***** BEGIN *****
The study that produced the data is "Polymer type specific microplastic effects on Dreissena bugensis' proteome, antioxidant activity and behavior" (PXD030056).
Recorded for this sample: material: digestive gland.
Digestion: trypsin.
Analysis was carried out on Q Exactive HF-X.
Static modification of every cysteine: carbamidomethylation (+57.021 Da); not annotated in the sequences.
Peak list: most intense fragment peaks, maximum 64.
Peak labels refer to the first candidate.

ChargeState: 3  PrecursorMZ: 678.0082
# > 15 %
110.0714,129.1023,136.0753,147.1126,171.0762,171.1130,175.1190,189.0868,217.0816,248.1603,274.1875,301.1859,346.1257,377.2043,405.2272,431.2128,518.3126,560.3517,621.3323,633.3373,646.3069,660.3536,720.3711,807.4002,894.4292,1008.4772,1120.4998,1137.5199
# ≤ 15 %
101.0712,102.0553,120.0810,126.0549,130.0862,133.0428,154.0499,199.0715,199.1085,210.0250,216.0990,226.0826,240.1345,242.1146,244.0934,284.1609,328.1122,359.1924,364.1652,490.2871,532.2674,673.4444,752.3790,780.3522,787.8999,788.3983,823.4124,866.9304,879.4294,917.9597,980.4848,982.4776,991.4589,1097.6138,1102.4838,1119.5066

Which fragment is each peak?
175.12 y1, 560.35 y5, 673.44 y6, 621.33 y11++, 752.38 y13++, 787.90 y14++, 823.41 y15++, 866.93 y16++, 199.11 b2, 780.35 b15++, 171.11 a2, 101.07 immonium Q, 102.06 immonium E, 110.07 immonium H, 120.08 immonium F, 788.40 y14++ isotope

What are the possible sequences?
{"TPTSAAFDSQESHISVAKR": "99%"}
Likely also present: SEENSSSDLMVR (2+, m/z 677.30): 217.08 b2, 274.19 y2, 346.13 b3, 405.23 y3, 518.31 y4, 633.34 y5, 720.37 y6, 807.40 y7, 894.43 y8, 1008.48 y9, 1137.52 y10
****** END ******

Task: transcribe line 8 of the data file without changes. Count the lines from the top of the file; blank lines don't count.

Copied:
ChargeState: 3  PrecursorMZ: 678.0082